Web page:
For Girls and Grief | Abigail Staub

For the love of poetry, and the rawness and honesty of discovering one’s sexuality

VAGABOND CITY

The first girl I ever kissed had a mouthful of luring words and veins full of Percocet.
I wore the potent perfume of pineapple vodka on my breath and wilted forward into her lap,
all curled up at the edges like a water-logged book.
We were perched on the end of a leather couch in someone’s basement and the television flickered and buzzed to mask the
piercing pounding of my heartbeat against the rib cage.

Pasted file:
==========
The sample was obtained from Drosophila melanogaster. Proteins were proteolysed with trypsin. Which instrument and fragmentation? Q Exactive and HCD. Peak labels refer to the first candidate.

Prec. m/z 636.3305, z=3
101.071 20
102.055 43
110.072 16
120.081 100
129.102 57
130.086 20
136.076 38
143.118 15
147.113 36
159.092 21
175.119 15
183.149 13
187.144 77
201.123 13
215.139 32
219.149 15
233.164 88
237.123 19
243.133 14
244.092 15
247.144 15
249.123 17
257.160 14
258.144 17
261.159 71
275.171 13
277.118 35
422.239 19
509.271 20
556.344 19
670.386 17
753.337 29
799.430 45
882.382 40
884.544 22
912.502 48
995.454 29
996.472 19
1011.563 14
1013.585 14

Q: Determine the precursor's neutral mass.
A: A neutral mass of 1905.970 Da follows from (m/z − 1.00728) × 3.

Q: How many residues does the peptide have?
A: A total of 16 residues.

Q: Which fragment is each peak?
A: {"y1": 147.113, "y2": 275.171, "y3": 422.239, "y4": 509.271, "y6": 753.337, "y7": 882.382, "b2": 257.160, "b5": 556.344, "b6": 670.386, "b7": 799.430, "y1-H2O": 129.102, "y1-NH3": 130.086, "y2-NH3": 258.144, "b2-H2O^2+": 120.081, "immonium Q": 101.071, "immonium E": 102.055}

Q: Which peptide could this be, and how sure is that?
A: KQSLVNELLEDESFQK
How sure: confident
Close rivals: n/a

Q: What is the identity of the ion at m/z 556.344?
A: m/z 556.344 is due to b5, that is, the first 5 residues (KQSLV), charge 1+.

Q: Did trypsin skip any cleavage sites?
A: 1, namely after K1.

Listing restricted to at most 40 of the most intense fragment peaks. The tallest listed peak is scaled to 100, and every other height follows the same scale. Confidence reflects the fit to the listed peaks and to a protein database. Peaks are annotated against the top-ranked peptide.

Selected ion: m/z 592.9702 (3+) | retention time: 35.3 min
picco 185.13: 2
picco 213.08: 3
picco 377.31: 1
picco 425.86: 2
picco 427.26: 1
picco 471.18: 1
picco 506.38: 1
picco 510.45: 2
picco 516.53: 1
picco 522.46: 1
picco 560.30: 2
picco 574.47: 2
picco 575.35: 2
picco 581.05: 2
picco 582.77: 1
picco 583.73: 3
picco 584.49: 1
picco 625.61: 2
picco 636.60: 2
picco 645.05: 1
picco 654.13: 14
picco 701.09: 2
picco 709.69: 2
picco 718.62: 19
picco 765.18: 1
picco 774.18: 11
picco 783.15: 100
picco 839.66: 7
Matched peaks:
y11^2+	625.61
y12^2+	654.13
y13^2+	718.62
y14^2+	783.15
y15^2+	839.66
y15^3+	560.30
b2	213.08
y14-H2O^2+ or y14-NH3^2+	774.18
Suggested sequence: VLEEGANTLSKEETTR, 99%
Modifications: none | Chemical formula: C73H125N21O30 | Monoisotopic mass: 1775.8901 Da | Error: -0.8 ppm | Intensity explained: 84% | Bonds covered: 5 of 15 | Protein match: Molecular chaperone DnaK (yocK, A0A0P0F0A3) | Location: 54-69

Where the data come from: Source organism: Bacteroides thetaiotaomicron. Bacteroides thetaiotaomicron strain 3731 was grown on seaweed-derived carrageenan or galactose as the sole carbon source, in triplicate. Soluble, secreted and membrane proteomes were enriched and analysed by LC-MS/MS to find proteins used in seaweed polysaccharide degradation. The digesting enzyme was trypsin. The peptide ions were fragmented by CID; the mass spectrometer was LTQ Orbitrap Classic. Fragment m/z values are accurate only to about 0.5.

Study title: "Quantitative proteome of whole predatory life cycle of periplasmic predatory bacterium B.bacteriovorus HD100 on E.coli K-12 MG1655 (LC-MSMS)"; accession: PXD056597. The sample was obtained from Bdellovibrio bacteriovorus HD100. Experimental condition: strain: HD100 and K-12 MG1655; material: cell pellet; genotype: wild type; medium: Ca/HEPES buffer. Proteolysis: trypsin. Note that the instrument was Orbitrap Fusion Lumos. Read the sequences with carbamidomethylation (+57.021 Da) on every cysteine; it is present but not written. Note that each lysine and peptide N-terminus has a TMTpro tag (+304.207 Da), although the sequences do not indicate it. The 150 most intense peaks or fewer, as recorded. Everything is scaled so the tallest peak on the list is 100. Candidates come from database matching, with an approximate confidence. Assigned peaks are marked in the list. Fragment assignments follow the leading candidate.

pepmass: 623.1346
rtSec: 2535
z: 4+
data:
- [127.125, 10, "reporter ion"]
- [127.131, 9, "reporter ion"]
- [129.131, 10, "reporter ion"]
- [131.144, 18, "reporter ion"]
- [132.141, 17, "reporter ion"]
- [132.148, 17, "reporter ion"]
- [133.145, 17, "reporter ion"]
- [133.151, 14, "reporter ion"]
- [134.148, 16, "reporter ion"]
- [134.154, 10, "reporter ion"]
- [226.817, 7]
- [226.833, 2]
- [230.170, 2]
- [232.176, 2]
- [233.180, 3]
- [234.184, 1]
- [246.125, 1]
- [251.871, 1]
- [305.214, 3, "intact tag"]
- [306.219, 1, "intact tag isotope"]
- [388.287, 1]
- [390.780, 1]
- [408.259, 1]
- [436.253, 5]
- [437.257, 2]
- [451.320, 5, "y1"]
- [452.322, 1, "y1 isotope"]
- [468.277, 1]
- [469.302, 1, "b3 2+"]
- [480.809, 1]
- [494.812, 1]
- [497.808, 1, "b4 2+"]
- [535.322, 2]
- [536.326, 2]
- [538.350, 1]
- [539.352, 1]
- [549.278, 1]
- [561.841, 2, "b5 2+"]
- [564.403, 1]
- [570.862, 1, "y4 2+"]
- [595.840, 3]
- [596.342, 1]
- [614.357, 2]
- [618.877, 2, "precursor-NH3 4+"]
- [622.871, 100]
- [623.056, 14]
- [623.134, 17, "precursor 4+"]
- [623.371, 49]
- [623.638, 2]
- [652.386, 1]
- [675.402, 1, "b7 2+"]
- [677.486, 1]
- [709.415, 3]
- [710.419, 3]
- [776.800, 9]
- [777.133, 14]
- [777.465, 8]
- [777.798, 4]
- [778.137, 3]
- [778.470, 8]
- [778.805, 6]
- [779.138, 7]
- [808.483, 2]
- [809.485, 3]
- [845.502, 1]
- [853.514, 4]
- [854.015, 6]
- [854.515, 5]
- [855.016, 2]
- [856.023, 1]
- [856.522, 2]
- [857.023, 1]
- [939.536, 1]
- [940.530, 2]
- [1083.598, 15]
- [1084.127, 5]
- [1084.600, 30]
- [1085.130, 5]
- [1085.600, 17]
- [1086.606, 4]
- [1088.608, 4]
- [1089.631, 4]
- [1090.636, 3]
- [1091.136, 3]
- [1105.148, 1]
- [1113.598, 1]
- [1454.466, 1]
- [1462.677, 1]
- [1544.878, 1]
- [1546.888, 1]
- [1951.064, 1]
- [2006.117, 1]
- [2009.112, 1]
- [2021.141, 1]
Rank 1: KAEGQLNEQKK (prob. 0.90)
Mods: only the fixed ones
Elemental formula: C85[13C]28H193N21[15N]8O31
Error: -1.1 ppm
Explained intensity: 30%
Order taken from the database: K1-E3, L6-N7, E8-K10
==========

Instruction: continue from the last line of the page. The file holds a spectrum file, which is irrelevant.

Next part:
Her voice lilted softly in my ear, “Do you want to kiss me or not?” but my skinned, purple knees quivered as I questioned what people would think
when they saw me tangled up in the limbs of some Venus,
and not softly swallowing the saliva of a sweaty, calloused boy.
That was how it was supposed to be,
when you were sixteen with red lips and black stockings,
slurring empty proverbs to strangers.
Still, I…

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